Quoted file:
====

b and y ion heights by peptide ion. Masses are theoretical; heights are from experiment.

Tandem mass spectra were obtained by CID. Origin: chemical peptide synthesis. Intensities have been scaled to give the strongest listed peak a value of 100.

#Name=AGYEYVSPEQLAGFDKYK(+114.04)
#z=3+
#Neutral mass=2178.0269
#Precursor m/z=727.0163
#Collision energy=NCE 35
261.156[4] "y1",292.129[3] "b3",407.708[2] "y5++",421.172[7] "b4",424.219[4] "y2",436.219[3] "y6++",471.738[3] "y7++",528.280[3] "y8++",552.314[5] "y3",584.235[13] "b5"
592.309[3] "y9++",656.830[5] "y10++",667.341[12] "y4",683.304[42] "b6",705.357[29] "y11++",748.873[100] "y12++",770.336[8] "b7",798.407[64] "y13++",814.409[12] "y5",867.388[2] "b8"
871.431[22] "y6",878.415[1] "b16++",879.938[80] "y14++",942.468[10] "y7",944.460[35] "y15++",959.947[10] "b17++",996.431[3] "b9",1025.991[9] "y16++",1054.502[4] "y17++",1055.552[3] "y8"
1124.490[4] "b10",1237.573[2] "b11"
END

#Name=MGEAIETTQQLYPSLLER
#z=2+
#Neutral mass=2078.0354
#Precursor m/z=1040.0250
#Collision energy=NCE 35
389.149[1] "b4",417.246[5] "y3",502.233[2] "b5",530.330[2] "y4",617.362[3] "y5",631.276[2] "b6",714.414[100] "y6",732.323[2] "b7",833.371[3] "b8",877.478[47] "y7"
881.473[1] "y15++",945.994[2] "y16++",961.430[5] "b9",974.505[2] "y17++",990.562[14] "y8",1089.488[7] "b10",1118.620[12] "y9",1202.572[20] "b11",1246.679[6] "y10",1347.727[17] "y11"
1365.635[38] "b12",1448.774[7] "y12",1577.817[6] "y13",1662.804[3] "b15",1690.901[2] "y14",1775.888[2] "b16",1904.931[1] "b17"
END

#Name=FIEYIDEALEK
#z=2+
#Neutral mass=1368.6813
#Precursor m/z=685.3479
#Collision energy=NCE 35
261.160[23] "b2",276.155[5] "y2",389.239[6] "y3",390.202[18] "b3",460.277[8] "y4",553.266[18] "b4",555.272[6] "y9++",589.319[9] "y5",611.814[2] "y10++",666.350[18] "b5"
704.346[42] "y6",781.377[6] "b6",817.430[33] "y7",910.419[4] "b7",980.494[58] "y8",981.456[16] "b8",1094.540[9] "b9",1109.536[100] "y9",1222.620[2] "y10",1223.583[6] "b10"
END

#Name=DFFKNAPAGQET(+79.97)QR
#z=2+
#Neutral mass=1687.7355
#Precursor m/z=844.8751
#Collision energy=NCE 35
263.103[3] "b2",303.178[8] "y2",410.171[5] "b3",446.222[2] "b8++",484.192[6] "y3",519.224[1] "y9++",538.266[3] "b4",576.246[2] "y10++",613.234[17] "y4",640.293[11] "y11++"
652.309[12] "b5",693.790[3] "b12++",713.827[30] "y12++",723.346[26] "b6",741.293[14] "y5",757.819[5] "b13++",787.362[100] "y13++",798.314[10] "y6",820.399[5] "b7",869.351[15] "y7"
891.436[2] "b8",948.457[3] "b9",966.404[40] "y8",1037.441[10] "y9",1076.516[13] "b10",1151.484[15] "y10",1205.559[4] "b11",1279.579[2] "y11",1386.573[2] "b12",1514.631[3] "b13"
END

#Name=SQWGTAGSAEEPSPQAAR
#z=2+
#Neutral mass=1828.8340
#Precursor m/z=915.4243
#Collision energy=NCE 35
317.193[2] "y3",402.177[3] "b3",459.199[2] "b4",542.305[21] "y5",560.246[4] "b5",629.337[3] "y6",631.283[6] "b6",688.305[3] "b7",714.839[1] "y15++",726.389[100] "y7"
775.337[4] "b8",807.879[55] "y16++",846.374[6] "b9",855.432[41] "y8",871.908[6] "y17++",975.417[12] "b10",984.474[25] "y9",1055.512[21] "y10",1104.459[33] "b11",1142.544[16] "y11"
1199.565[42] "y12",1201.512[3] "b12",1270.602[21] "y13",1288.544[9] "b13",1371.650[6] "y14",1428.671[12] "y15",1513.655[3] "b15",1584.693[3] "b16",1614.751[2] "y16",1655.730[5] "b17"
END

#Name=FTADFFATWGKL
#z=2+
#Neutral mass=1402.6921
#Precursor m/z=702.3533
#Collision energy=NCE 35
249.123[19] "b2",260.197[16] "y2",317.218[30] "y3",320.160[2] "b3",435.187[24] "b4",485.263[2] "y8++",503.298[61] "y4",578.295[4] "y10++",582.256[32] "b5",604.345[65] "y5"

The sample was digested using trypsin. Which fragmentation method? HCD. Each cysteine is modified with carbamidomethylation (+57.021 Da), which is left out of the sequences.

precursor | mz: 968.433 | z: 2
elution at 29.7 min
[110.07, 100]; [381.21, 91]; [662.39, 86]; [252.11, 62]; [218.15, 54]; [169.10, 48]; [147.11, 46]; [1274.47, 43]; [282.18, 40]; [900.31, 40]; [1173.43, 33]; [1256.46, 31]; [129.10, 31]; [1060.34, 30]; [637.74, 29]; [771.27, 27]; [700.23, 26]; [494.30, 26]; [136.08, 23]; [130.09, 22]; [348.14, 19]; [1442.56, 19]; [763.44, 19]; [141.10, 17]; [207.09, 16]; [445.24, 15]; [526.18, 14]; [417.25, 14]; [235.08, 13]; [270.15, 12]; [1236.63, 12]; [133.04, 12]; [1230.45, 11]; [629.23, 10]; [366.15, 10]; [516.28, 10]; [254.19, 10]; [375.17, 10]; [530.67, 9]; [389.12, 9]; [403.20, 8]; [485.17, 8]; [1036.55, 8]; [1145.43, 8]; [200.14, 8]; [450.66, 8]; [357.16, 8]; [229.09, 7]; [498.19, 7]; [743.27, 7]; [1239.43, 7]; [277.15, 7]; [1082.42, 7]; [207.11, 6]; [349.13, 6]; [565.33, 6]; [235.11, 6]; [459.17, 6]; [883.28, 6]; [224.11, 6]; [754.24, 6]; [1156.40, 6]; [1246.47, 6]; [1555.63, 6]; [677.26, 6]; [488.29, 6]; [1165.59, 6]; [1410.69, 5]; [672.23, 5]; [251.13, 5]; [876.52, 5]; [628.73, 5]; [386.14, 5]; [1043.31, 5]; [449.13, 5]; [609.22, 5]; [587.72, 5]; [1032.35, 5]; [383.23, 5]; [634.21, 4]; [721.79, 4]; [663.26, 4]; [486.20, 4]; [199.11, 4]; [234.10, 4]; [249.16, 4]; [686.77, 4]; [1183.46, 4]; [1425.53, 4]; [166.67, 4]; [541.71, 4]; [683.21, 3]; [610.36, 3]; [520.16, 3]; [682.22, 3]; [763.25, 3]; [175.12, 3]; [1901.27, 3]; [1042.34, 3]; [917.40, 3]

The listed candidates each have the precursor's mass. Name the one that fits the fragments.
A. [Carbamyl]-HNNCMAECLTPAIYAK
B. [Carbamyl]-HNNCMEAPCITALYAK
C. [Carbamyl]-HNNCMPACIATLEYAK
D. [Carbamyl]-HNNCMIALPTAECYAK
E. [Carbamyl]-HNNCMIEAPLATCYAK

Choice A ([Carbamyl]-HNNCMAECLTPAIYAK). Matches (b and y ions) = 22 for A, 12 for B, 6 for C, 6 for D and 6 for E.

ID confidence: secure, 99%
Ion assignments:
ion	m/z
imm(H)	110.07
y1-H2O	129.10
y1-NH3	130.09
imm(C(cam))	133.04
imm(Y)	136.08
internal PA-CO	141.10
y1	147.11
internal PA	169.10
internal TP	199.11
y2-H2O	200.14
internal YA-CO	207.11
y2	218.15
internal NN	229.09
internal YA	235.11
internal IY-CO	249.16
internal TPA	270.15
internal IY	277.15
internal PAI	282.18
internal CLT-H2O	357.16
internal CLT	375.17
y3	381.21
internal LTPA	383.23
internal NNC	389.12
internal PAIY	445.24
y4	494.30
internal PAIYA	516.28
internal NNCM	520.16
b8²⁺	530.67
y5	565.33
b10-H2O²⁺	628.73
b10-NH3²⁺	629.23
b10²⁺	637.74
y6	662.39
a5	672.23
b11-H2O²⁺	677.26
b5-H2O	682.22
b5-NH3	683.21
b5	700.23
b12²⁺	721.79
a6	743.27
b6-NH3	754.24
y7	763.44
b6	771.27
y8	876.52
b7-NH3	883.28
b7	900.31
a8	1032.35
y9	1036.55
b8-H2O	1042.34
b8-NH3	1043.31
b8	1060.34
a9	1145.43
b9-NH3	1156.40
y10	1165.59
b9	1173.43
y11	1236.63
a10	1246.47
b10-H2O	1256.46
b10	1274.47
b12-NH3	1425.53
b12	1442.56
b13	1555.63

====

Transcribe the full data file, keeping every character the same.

b and y ion heights by peptide ion. Masses are theoretical; heights are from experiment.

Tandem mass spectra were obtained by CID. Origin: chemical peptide synthesis. Intensities have been scaled to give the strongest listed peak a value of 100.

#Name=AGYEYVSPEQLAGFDKYK(+114.04)
#z=3+
#Neutral mass=2178.0269
#Precursor m/z=727.0163
#Collision energy=NCE 35
261.156[4] "y1",292.129[3] "b3",407.708[2] "y5++",421.172[7] "b4",424.219[4] "y2",436.219[3] "y6++",471.738[3] "y7++",528.280[3] "y8++",552.314[5] "y3",584.235[13] "b5"
592.309[3] "y9++",656.830[5] "y10++",667.341[12] "y4",683.304[42] "b6",705.357[29] "y11++",748.873[100] "y12++",770.336[8] "b7",798.407[64] "y13++",814.409[12] "y5",867.388[2] "b8"
871.431[22] "y6",878.415[1] "b16++",879.938[80] "y14++",942.468[10] "y7",944.460[35] "y15++",959.947[10] "b17++",996.431[3] "b9",1025.991[9] "y16++",1054.502[4] "y17++",1055.552[3] "y8"
1124.490[4] "b10",1237.573[2] "b11"
END

#Name=MGEAIETTQQLYPSLLER
#z=2+
#Neutral mass=2078.0354
#Precursor m/z=1040.0250
#Collision energy=NCE 35
389.149[1] "b4",417.246[5] "y3",502.233[2] "b5",530.330[2] "y4",617.362[3] "y5",631.276[2] "b6",714.414[100] "y6",732.323[2] "b7",833.371[3] "b8",877.478[47] "y7"
881.473[1] "y15++",945.994[2] "y16++",961.430[5] "b9",974.505[2] "y17++",990.562[14] "y8",1089.488[7] "b10",1118.620[12] "y9",1202.572[20] "b11",1246.679[6] "y10",1347.727[17] "y11"
1365.635[38] "b12",1448.774[7] "y12",1577.817[6] "y13",1662.804[3] "b15",1690.901[2] "y14",1775.888[2] "b16",1904.931[1] "b17"
END

#Name=FIEYIDEALEK
#z=2+
#Neutral mass=1368.6813
#Precursor m/z=685.3479
#Collision energy=NCE 35
261.160[23] "b2",276.155[5] "y2",389.239[6] "y3",390.202[18] "b3",460.277[8] "y4",553.266[18] "b4",555.272[6] "y9++",589.319[9] "y5",611.814[2] "y10++",666.350[18] "b5"
704.346[42] "y6",781.377[6] "b6",817.430[33] "y7",910.419[4] "b7",980.494[58] "y8",981.456[16] "b8",1094.540[9] "b9",1109.536[100] "y9",1222.620[2] "y10",1223.583[6] "b10"
END

#Name=DFFKNAPAGQET(+79.97)QR
#z=2+
#Neutral mass=1687.7355
#Precursor m/z=844.8751
#Collision energy=NCE 35
263.103[3] "b2",303.178[8] "y2",410.171[5] "b3",446.222[2] "b8++",484.192[6] "y3",519.224[1] "y9++",538.266[3] "b4",576.246[2] "y10++",613.234[17] "y4",640.293[11] "y11++"
652.309[12] "b5",693.790[3] "b12++",713.827[30] "y12++",723.346[26] "b6",741.293[14] "y5",757.819[5] "b13++",787.362[100] "y13++",798.314[10] "y6",820.399[5] "b7",869.351[15] "y7"
891.436[2] "b8",948.457[3] "b9",966.404[40] "y8",1037.441[10] "y9",1076.516[13] "b10",1151.484[15] "y10",1205.559[4] "b11",1279.579[2] "y11",1386.573[2] "b12",1514.631[3] "b13"
END

#Name=SQWGTAGSAEEPSPQAAR
#z=2+
#Neutral mass=1828.8340
#Precursor m/z=915.4243
#Collision energy=NCE 35
317.193[2] "y3",402.177[3] "b3",459.199[2] "b4",542.305[21] "y5",560.246[4] "b5",629.337[3] "y6",631.283[6] "b6",688.305[3] "b7",714.839[1] "y15++",726.389[100] "y7"
775.337[4] "b8",807.879[55] "y16++",846.374[6] "b9",855.432[41] "y8",871.908[6] "y17++",975.417[12] "b10",984.474[25] "y9",1055.512[21] "y10",1104.459[33] "b11",1142.544[16] "y11"
1199.565[42] "y12",1201.512[3] "b12",1270.602[21] "y13",1288.544[9] "b13",1371.650[6] "y14",1428.671[12] "y15",1513.655[3] "b15",1584.693[3] "b16",1614.751[2] "y16",1655.730[5] "b17"
END

#Name=FTADFFATWGKL
#z=2+
#Neutral mass=1402.6921
#Precursor m/z=702.3533
#Collision energy=NCE 35
249.123[19] "b2",260.197[16] "y2",317.218[30] "y3",320.160[2] "b3",435.187[24] "b4",485.263[2] "y8++",503.298[61] "y4",578.295[4] "y10++",582.256[32] "b5",604.345[65] "y5"

The sample was digested using trypsin. Which fragmentation method? HCD. Each cysteine is modified with carbamidomethylation (+57.021 Da), which is left out of the sequences.

precursor | mz: 968.433 | z: 2
elution at 29.7 min
[110.07, 100]; [381.21, 91]; [662.39, 86]; [252.11, 62]; [218.15, 54]; [169.10, 48]; [147.11, 46]; [1274.47, 43]; [282.18, 40]; [900.31, 40]; [1173.43, 33]; [1256.46, 31]; [129.10, 31]; [1060.34, 30]; [637.74, 29]; [771.27, 27]; [700.23, 26]; [494.30, 26]; [136.08, 23]; [130.09, 22]; [348.14, 19]; [1442.56, 19]; [763.44, 19]; [141.10, 17]; [207.09, 16]; [445.24, 15]; [526.18, 14]; [417.25, 14]; [235.08, 13]; [270.15, 12]; [1236.63, 12]; [133.04, 12]; [1230.45, 11]; [629.23, 10]; [366.15, 10]; [516.28, 10]; [254.19, 10]; [375.17, 10]; [530.67, 9]; [389.12, 9]; [403.20, 8]; [485.17, 8]; [1036.55, 8]; [1145.43, 8]; [200.14, 8]; [450.66, 8]; [357.16, 8]; [229.09, 7]; [498.19, 7]; [743.27, 7]; [1239.43, 7]; [277.15, 7]; [1082.42, 7]; [207.11, 6]; [349.13, 6]; [565.33, 6]; [235.11, 6]; [459.17, 6]; [883.28, 6]; [224.11, 6]; [754.24, 6]; [1156.40, 6]; [1246.47, 6]; [1555.63, 6]; [677.26, 6]; [488.29, 6]; [1165.59, 6]; [1410.69, 5]; [672.23, 5]; [251.13, 5]; [876.52, 5]; [628.73, 5]; [386.14, 5]; [1043.31, 5]; [449.13, 5]; [609.22, 5]; [587.72, 5]; [1032.35, 5]; [383.23, 5]; [634.21, 4]; [721.79, 4]; [663.26, 4]; [486.20, 4]; [199.11, 4]; [234.10, 4]; [249.16, 4]; [686.77, 4]; [1183.46, 4]; [1425.53, 4]; [166.67, 4]; [541.71, 4]; [683.21, 3]; [610.36, 3]; [520.16, 3]; [682.22, 3]; [763.25, 3]; [175.12, 3]; [1901.27, 3]; [1042.34, 3]; [917.40, 3]

The listed candidates each have the precursor's mass. Name the one that fits the fragments.
A. [Carbamyl]-HNNCMAECLTPAIYAK
B. [Carbamyl]-HNNCMEAPCITALYAK
C. [Carbamyl]-HNNCMPACIATLEYAK
D. [Carbamyl]-HNNCMIALPTAECYAK
E. [Carbamyl]-HNNCMIEAPLATCYAK

Choice A ([Carbamyl]-HNNCMAECLTPAIYAK). Matches (b and y ions) = 22 for A, 12 for B, 6 for C, 6 for D and 6 for E.

ID confidence: secure, 99%
Ion assignments:
ion	m/z
imm(H)	110.07
y1-H2O	129.10
y1-NH3	130.09
imm(C(cam))	133.04
imm(Y)	136.08
internal PA-CO	141.10
y1	147.11
internal PA	169.10
internal TP	199.11
y2-H2O	200.14
internal YA-CO	207.11
y2	218.15
internal NN	229.09
internal YA	235.11
internal IY-CO	249.16
internal TPA	270.15
internal IY	277.15
internal PAI	282.18
internal CLT-H2O	357.16
internal CLT	375.17
y3	381.21
internal LTPA	383.23
internal NNC	389.12
internal PAIY	445.24
y4	494.30
internal PAIYA	516.28
internal NNCM	520.16
b8²⁺	530.67
y5	565.33
b10-H2O²⁺	628.73
b10-NH3²⁺	629.23
b10²⁺	637.74
y6	662.39
a5	672.23
b11-H2O²⁺	677.26
b5-H2O	682.22
b5-NH3	683.21
b5	700.23
b12²⁺	721.79
a6	743.27
b6-NH3	754.24
y7	763.44
b6	771.27
y8	876.52
b7-NH3	883.28
b7	900.31
a8	1032.35
y9	1036.55
b8-H2O	1042.34
b8-NH3	1043.31
b8	1060.34
a9	1145.43
b9-NH3	1156.40
y10	1165.59
b9	1173.43
y11	1236.63
a10	1246.47
b10-H2O	1256.46
b10	1274.47
b12-NH3	1425.53
b12	1442.56
b13	1555.63